Just the other day, one of our younger clergy brothers died from a massive heart attack in the wee early morning hours, or late at night during his sleep, depending on your point of view. His contemporaries were in a state of shock, as well they might be, for if death could take a strapping young person in the prime of life, who had a spouse and small children plus an active and vibrant ministry, death could suddenly appear on their doorstep or in their bedroom also. From the facebook posts and videos, he had a grand send off. The show of grief is over and now the real work of grieving begins.
“The memory of the righteous is a blessing…” (Proverbs 10:7a). Yet for those who grieve, their love is often mixed up with wondering all the “what if’s”: should I have insisted on more doctor visits, been more careful about our diet, put my foot down on taking days off to be with the family, etc. usually, nothing we could would have changed the outcome in the short run. We can’t carry guilt for another’s behavior to our own graves.
For the living, especially for a bereaved clergy spouse, the true loss of their loved one will come all too quickly. As soon as the new appointment is made to the charge, the “eviction notice” comes to the parsonage. Most of us clergy live in the home provided by the ministry to which we are assigned, so death or divorce comes with an eviction notice to the non pastor spouse. This is when depression sets in, for the loss of the loved one now involves the loss of a home that has the memories of laughter, meals together, and quiet times on the couch holding one another close.
For all the outpouring of fellowship and grief at the celebration of our brother’s life, this is the time his widow actually needs the most attention. Feeling helpless and powerless, in addition to feeling abandoned both by her spouse and the conference (I’d hate to be the DS delivering this news), I’ve seen otherwise gentle folks get angry at God and everyone below.
Healing will eventually happen, but not if we don’t attend to it. We need to make this most recent loss part of our life experience. As a pastor I’ve buried lots of people, some of whom I’ve known well and some of whom were strangers to me. I think my record was seven people in ten days. That’s a bunch of sermons about how persons lived their lives before God and experienced their faith in action. I was summing up for the families the faith stories of their loved ones so they could carry the good memories forward. As a pastor however, I often didn’t have the opportunity to grieve myself, for I needed to be available to help others to grieve.
I found that keeping a journal helped me to be creatively cleansed of all the pent up emotions that I wasn’t able to express in my professional life. I didn’t have time to wallow in grief, for I had grieving people to encourage and to counsel. I would find a bible verse just by opening the Bible, reading until a verse grabbed my attention, and then I would inscribe it on the top of a page of a cheap spiral bound notebook. Then I would date the page and begin to write whatever came into my mind. I chose the cheap book because too often we come before God with our words and panic: it must be perfect, have complete sentences, good punctuation, good spelling! You would think we have some image of God as an old fashioned school mistress. Where in scripture does it say this? No where! Get over it! Talk to God more often and you will lose that fear. Let the words flow. Do not judge. Don’t reread, don’t rewrite. Finish today and call it good enough. Come see God tomorrow with a fresh verse and a fresh page.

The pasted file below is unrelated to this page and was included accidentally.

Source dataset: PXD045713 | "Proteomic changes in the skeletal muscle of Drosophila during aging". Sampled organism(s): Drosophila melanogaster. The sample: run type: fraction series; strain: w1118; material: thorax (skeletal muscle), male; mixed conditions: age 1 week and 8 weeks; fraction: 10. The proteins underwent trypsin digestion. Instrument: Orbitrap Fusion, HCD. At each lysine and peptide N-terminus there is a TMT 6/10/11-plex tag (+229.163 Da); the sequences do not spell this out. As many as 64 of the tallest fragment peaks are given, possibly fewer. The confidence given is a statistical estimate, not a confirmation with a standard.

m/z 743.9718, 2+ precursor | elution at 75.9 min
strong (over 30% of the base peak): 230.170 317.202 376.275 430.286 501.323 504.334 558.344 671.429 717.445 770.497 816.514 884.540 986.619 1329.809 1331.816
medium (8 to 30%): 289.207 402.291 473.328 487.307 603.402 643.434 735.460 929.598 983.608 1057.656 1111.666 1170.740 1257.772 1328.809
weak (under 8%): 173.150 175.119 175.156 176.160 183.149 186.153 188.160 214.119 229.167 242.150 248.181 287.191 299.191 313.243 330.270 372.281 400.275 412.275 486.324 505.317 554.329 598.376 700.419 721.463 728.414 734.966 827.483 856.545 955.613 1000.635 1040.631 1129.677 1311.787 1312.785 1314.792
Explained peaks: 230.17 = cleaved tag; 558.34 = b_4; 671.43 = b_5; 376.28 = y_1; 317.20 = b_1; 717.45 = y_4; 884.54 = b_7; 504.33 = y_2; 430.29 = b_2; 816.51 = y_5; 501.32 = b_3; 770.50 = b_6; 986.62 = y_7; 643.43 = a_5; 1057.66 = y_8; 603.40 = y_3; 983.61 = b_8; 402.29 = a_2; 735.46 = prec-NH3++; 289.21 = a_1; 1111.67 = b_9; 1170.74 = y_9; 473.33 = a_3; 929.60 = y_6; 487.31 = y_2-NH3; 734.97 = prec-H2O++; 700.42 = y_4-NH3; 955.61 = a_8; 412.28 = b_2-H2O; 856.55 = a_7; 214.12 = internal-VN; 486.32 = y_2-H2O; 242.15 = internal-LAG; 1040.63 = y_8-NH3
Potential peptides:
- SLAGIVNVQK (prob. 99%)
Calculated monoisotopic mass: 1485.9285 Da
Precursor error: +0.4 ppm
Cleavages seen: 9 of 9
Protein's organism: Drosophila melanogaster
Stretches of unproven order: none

Now I paint as a form of journaling also, for it too is a creative expression. Before I went to seminary, I was virtually nonverbal. Now that experience, combined with the call to preach, has unleashed my tongue. I am finding my art has grown by leaps and bounds over the four years of my incapacity leave. I process emotions and ideas best visually, however, rather than through the written or spoken word. Images from nature cause thoughts to pop into my head, rather like the prophet of old who saw the almond branch blooming and God asked him what he saw (Jeremiah 1:11).
In the unfinished painting attached to this blog, I was on a walk around Mercy Hospital in Hot Springs when I saw a group of trees reflecting in a still pond under a cloudless sky. I thought of how the water is like another place and time, perhaps heaven, and the earthbound trees are our connection of clergy. We have storms, but the sunshine comes in and a rainbow reminds us of God’s care and providence for the earth and its creatures. The solitary tree without leaves is the brother we lost. Because the water is not of this world, the colors of the trees don’t reflect naturally or according to shape. In fact, even the leafless tree reflects in this heavenly pond with a full set of leaves. All the reflected trees share the same colors, for in heaven our differences disappear (Matthew 22:30–For in the resurrection they neither marry nor are given in marriage, but are like angels in heaven.) The question for each of us today becomes, are we so busy with our tasks lists and our need to be at the next destination on our overcrowded schedules, or are we open to the voice of God saying, “what do you see?” My prayer is that your heart is open.